In response, starting exactly one year after US sanctions were imposed and other parties failed to guarantee economic benefits promised Iran under the deal, Iran started gradually scaling back its nuclear commitments.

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Palestine quits Arab League role in protest over Israel deals |NationalTribune.com

Palestine was meant to chair Arab League meetings for next six months, but FM Riyad al-Maliki has declined the position.Palestine has quit its current chairmanship of Arab League meetings, the Palestinian foreign minister said on Tuesday, condemning as dishonourable any Arab agreement to establish formal ties with Israel. Palestinians see the deals that the United…

Palestine quits Arab League role in protest over Israel deals |NationalTribune.com

Palestine was meant to chair Arab League meetings for next six months, but FM Riyad al-Maliki has declined the position.Palestine has quit its current chairmanship of Arab League meetings, the Palestinian foreign minister said on Tuesday, condemning as dishonourable any Arab agreement to establish formal ties with Israel.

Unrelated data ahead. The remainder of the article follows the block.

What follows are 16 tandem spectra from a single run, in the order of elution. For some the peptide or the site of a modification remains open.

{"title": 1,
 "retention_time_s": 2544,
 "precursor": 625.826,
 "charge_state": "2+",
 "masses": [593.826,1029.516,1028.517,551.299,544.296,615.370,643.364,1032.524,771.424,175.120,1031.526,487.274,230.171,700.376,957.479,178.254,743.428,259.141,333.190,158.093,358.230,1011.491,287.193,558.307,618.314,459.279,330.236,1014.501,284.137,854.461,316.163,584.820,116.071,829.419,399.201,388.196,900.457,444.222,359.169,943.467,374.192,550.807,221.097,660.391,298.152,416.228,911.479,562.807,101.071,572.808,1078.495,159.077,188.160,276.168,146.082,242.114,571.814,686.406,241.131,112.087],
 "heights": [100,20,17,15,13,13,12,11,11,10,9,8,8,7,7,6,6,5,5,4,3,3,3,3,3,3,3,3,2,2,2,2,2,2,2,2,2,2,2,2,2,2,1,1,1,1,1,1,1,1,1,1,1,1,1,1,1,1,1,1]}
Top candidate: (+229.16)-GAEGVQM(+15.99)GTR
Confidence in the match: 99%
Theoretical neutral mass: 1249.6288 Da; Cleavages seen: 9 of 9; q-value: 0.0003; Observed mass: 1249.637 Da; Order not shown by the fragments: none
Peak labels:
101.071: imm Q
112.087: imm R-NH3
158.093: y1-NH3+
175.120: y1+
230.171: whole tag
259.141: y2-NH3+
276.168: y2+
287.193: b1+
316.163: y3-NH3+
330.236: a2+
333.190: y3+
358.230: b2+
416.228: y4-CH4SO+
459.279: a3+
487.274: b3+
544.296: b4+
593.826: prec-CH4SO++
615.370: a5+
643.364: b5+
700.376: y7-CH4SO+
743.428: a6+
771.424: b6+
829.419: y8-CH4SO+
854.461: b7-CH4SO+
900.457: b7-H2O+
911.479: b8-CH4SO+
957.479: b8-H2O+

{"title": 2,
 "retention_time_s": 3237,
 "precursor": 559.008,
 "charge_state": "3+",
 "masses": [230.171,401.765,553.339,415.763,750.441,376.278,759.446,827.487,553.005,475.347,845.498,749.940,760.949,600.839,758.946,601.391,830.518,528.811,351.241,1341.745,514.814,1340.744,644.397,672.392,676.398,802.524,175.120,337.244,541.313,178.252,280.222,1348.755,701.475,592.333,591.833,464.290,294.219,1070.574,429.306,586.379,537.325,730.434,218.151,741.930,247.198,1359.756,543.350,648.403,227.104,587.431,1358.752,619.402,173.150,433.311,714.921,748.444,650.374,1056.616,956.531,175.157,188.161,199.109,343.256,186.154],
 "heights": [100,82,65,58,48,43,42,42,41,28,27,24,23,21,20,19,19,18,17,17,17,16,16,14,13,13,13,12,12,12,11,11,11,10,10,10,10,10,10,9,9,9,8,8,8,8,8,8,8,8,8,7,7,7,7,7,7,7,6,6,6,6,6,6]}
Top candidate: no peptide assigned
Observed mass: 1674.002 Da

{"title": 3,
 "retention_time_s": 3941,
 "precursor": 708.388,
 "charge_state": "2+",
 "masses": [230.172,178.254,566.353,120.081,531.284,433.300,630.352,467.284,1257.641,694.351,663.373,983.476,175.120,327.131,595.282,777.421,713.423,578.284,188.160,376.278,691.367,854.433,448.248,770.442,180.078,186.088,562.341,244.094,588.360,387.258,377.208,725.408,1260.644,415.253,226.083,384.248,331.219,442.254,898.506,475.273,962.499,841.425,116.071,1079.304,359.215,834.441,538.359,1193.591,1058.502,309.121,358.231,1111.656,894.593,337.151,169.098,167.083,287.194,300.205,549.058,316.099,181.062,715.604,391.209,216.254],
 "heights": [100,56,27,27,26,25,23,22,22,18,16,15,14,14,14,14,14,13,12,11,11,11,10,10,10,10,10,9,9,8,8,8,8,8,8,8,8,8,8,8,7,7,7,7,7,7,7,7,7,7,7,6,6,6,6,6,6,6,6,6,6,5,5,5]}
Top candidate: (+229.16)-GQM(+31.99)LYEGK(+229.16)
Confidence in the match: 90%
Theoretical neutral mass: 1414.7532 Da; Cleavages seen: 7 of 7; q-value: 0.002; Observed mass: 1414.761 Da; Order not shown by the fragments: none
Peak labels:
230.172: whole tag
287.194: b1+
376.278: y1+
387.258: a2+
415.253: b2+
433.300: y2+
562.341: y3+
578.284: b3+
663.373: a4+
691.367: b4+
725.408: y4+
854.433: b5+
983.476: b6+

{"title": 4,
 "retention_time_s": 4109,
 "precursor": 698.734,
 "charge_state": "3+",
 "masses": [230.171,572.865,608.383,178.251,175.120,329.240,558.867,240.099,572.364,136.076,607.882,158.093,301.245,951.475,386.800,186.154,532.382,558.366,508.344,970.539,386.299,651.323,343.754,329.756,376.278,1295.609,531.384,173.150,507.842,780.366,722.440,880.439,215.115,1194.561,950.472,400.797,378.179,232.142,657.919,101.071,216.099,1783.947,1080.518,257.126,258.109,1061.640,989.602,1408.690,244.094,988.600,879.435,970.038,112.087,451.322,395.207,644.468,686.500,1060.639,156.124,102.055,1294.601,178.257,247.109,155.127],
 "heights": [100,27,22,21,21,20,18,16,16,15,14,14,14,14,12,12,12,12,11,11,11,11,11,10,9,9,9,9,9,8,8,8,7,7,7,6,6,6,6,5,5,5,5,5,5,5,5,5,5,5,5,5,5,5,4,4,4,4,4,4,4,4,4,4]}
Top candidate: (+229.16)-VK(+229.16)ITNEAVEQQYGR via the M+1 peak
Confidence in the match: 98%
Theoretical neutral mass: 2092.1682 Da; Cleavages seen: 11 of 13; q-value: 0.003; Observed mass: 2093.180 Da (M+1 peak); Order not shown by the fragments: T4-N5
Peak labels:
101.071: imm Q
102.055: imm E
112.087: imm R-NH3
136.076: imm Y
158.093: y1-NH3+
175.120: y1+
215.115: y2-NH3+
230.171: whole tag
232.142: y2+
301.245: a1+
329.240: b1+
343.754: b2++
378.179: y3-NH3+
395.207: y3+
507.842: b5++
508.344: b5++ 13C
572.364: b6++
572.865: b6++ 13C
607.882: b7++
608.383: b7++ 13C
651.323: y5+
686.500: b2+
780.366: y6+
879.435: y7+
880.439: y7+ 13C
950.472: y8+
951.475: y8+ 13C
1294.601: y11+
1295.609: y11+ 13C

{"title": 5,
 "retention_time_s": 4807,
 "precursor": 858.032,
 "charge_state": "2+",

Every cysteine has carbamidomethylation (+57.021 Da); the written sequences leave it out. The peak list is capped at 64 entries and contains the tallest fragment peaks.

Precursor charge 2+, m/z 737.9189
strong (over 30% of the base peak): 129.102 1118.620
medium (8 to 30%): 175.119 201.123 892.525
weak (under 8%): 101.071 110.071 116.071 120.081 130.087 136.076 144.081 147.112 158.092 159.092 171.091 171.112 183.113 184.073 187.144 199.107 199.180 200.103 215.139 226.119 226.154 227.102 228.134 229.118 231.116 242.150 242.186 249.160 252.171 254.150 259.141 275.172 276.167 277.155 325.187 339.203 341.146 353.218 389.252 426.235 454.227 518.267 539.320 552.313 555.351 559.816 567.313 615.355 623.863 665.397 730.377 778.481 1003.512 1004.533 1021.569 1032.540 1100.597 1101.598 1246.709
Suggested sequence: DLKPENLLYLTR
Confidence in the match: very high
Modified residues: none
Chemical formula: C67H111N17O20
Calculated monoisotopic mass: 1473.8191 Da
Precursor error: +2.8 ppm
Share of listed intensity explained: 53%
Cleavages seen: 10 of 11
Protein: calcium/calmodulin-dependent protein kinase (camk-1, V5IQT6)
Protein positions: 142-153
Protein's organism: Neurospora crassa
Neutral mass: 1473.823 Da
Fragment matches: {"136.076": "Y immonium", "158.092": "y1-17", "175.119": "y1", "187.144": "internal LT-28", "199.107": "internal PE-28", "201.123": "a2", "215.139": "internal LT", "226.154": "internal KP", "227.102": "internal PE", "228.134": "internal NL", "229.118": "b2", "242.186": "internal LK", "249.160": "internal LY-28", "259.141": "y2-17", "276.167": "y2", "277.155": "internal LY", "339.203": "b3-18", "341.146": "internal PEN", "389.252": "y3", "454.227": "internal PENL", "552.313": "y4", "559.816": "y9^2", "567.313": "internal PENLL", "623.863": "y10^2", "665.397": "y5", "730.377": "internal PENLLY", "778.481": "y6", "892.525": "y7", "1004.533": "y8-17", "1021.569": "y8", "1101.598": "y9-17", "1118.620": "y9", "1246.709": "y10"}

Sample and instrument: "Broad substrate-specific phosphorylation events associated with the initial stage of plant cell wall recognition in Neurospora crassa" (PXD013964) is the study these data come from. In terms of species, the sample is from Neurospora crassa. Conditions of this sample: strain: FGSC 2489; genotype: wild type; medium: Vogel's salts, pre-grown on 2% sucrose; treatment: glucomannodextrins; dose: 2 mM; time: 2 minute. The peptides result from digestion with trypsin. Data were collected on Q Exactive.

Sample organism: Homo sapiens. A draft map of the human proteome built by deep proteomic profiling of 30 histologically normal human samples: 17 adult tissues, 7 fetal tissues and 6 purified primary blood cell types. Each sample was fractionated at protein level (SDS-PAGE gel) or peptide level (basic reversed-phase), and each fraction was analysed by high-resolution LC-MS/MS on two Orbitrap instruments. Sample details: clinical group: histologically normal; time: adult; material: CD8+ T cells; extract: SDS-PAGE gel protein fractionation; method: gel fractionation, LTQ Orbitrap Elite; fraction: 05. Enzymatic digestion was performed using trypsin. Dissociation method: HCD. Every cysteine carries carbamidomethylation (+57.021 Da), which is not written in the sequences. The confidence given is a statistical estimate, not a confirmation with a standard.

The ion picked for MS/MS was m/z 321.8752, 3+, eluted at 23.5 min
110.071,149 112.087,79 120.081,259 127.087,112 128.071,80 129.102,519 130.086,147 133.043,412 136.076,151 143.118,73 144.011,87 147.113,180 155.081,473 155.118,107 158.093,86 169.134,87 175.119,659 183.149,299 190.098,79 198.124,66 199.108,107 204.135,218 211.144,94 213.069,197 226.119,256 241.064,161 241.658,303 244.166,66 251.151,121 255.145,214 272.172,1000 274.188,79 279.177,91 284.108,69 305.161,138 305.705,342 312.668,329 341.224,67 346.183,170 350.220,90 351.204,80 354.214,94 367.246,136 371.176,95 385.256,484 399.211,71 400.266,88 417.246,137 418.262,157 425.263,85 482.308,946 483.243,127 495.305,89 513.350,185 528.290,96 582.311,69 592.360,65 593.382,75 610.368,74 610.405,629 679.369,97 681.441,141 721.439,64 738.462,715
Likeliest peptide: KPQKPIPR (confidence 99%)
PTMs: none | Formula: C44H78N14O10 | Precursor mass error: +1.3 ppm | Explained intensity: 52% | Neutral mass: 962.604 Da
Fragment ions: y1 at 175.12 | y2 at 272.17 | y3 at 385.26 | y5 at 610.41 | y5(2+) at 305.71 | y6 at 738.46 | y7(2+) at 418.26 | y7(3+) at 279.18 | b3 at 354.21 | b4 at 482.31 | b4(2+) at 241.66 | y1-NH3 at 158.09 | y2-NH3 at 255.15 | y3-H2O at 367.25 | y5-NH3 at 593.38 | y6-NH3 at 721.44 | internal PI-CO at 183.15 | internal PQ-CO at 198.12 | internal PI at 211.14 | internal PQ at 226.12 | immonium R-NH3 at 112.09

Palestinians see the deals that the United Arab Emirates and Bahrain signed with Israel in Washington a week ago as a betrayal of their cause and a blow to their quest for an independent state in Israeli-occupied territory.
Earlier this month, the Palestinians failed to persuade the Arab League to condemn nations breaking ranks and normalising relations with Israel.
Palestine was supposed to chair Arab League meetings for the next six months, but Foreign Minister Riyad al-Maliki told a news conference in the occupied West Bank city of Ramallah that it no longer wanted the position.
“Palestine has decided to concede its right to chair the League’s council [of foreign ministers] at its current session. There is no honour in seeing Arabs rush towards normalisation during its presidency,” Maliki said.
In his remarks, he did not specifically name the UAE and Bahrain, Gulf Arab countries that share with Israel concern over Iran. He said Arab League Secretary-General Ahmed Aboul Gheit had been informed of the Palestinian decision.

Palestinians rally against Bahrain-Israel normalisation

The Palestinian leadership wants an independent state based on the de facto borders before the 1967 war, in which Israel occupied the West Bank and the Gaza Strip and annexed East Jerusalem.
Arab countries have long called for Israel’s withdrawal from illegally occupied land, a just solution for Palestinian refugees and a settlement that leads to the establishment of a viable, independent Palestinian state, in exchange for establishing ties with it.
In a new move addressing internal Palestinian divisions, officials from West Bank-based President Mahmoud Abbas’s Fatah faction and the Gaza-based Hamas movement were due to hold reconciliation talks in Turkey on Tuesday.
Hamas seized the Gaza Strip in 2007 from Fatah forces during a brief round of fighting. Differences over power-sharing have delayed implementation of unity deals agreed since then.
Source : Al Jazeera, News Agencies